Correlates of Perceived Physical Appearance in Children with Congenital/Acquired Limb Deficiencies
JAMES W. VARNI, Ph.D. AND YOSHIO SETOGUCHI, M.D.
Social support, daily hassles, marital discord, competence/adequacy, and psychological adjustment were investigated as hypothesized correlates of perceived physical appearance in 51 children with congenital or acquired limb deficiencies. Higher classmate, parent, and teacher social support were predictive of higher perceived physical appearance. Higher daily hassles and marital discord were predictive of lower perceived physical appearance. Higher peer acceptance, scholastic competence, and athletic competence were predictive of higher perceived physical appearance. Perceived physical appearance was in turn predictive of higher depressive and anxious symptomatology and lower general self-esteem. The findings are discussed in terms of the potentially modifiable predictors of perceived physical appearance and the role cosmetic differences play in psychological and social adaptation in children with congenital or acquired limb deficiencies.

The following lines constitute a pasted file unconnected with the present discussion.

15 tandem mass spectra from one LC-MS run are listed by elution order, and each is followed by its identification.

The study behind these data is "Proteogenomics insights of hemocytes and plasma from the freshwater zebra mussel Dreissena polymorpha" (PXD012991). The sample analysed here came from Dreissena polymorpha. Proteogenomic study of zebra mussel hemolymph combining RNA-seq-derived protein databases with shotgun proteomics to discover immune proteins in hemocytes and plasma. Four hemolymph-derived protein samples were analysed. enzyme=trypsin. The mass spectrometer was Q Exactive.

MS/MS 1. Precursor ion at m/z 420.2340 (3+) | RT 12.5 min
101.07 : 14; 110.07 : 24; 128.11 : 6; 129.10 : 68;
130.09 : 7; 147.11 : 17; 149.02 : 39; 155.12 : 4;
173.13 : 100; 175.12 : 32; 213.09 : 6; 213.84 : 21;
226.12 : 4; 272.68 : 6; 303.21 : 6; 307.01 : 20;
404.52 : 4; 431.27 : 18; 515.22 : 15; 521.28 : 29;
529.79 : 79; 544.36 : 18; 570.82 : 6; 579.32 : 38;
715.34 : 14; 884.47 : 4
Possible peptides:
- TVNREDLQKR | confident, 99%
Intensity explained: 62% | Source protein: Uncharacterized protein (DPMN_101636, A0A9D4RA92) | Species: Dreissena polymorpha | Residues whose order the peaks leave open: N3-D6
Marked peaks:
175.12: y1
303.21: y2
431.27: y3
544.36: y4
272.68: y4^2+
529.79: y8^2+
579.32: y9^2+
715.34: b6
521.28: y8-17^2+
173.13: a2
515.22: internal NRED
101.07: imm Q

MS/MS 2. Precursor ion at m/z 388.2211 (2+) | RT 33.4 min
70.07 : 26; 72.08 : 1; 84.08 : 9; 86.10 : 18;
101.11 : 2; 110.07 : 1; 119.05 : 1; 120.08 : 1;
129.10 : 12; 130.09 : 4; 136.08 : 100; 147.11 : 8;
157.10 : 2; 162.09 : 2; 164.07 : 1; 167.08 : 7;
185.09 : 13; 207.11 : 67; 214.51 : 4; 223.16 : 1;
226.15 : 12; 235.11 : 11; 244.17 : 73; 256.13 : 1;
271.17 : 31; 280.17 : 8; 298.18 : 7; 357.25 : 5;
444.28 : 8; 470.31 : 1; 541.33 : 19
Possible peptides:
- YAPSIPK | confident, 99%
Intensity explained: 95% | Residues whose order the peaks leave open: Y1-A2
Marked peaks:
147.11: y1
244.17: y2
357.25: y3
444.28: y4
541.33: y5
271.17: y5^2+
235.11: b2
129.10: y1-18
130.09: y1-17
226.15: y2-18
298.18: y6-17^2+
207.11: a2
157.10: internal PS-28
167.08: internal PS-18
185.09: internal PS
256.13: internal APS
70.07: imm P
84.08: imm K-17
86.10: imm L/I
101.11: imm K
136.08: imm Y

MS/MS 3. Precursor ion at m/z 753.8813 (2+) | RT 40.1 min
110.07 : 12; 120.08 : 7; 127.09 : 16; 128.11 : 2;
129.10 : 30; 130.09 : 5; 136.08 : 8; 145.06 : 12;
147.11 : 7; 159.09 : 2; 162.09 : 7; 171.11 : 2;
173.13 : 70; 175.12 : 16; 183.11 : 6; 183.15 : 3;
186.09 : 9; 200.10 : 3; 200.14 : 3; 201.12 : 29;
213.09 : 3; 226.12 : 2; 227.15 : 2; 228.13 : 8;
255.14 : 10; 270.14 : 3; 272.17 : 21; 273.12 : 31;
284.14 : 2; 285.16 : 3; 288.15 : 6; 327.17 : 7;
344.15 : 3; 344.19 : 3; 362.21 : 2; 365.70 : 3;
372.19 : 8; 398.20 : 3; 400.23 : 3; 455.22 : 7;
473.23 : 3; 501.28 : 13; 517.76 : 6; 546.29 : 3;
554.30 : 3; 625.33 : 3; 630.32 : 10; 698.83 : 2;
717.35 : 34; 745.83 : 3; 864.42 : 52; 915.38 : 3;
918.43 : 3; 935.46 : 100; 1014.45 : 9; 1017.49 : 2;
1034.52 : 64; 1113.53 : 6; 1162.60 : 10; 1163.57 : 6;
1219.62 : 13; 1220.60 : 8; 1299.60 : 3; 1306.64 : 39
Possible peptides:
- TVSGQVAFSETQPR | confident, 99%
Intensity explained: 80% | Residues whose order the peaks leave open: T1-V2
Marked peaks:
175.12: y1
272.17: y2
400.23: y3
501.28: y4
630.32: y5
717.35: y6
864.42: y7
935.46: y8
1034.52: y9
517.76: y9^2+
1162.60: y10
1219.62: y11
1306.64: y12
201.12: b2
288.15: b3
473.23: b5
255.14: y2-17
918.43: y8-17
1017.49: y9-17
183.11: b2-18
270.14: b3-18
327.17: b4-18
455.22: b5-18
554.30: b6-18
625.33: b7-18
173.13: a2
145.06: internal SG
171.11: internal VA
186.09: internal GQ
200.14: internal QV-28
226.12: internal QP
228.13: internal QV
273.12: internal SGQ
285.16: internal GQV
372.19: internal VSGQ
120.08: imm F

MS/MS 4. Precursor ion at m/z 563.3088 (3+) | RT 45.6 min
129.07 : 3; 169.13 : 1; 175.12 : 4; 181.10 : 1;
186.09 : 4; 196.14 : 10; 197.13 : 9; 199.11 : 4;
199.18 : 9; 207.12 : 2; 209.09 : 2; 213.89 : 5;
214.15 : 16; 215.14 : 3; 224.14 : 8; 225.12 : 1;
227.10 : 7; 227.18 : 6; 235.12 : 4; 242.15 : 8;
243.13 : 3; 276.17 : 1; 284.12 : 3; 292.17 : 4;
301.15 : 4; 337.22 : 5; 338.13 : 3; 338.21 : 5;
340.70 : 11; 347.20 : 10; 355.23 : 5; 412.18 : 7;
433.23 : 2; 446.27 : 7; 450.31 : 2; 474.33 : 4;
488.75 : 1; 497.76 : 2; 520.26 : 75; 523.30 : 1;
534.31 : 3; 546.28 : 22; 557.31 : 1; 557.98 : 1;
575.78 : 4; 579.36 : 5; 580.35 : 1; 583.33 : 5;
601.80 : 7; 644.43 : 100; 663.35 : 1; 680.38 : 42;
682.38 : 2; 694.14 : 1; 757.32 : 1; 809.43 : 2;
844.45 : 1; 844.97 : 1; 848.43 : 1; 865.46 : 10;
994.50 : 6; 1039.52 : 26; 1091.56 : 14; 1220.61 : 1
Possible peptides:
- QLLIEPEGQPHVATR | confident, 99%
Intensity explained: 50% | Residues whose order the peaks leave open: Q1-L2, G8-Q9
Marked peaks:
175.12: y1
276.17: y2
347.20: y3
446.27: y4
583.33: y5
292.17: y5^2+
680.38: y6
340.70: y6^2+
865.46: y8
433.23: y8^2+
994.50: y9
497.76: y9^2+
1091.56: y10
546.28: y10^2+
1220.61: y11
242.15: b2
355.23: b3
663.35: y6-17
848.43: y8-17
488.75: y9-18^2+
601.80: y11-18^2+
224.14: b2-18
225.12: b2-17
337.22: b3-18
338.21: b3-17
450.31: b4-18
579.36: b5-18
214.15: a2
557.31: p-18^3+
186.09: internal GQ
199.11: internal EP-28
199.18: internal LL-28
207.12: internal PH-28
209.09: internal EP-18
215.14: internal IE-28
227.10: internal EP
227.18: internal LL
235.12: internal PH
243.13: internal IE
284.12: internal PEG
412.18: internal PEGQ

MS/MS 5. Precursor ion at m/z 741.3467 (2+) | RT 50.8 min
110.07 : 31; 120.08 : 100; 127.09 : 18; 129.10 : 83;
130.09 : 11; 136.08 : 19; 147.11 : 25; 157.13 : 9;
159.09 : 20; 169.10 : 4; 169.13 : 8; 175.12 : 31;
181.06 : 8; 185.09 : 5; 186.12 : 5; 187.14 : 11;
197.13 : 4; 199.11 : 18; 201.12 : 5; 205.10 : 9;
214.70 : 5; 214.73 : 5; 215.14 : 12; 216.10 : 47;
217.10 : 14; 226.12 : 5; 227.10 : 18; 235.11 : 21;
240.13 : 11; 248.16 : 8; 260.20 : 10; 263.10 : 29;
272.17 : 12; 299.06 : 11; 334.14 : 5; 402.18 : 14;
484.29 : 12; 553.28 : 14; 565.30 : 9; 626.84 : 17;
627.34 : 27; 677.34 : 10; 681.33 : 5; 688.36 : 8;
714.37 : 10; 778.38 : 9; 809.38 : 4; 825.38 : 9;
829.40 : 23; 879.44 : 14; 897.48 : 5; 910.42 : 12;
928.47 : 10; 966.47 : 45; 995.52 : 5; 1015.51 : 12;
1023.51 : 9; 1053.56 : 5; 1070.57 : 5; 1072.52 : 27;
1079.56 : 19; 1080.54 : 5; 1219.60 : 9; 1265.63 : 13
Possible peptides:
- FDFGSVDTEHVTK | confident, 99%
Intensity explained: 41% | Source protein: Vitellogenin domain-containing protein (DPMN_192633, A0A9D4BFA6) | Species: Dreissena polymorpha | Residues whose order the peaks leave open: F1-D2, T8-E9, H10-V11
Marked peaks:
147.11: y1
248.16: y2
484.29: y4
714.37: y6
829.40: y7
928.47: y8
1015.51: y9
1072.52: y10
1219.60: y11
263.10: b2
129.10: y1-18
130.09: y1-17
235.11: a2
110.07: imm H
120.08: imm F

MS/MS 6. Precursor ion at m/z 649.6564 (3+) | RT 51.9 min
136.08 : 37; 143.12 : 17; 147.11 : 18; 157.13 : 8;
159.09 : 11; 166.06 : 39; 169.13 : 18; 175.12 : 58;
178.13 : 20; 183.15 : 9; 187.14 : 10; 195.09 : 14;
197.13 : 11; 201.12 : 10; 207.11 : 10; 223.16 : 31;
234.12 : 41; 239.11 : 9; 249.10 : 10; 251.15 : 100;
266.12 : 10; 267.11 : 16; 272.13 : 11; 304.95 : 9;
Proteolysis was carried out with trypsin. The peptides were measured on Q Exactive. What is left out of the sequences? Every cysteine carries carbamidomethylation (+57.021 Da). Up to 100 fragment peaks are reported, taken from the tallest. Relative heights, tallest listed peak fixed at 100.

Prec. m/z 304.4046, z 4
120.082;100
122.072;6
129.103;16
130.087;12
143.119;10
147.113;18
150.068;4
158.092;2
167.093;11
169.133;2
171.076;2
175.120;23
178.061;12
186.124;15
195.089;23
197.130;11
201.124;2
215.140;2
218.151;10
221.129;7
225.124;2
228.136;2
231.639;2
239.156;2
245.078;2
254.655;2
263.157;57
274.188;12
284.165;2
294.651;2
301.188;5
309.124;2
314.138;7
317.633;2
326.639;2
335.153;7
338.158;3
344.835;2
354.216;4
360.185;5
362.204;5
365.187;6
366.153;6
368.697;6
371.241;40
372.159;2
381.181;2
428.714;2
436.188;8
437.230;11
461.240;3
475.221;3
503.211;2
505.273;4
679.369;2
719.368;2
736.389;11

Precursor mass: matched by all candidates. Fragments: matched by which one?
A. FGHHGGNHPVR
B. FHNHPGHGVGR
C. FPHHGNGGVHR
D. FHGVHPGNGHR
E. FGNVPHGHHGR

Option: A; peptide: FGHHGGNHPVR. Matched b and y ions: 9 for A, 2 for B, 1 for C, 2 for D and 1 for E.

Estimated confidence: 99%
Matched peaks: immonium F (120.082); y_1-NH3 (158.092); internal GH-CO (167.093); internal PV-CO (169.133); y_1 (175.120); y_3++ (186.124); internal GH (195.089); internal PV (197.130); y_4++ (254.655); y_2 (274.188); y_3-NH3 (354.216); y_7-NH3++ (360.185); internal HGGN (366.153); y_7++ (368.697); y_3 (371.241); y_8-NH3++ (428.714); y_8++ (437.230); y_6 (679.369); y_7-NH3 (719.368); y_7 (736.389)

Child Amputee Prosthetics Project, UCLA Rehabilitation Center, 1000 Veteran Avenue, Los Angeles, CA 90024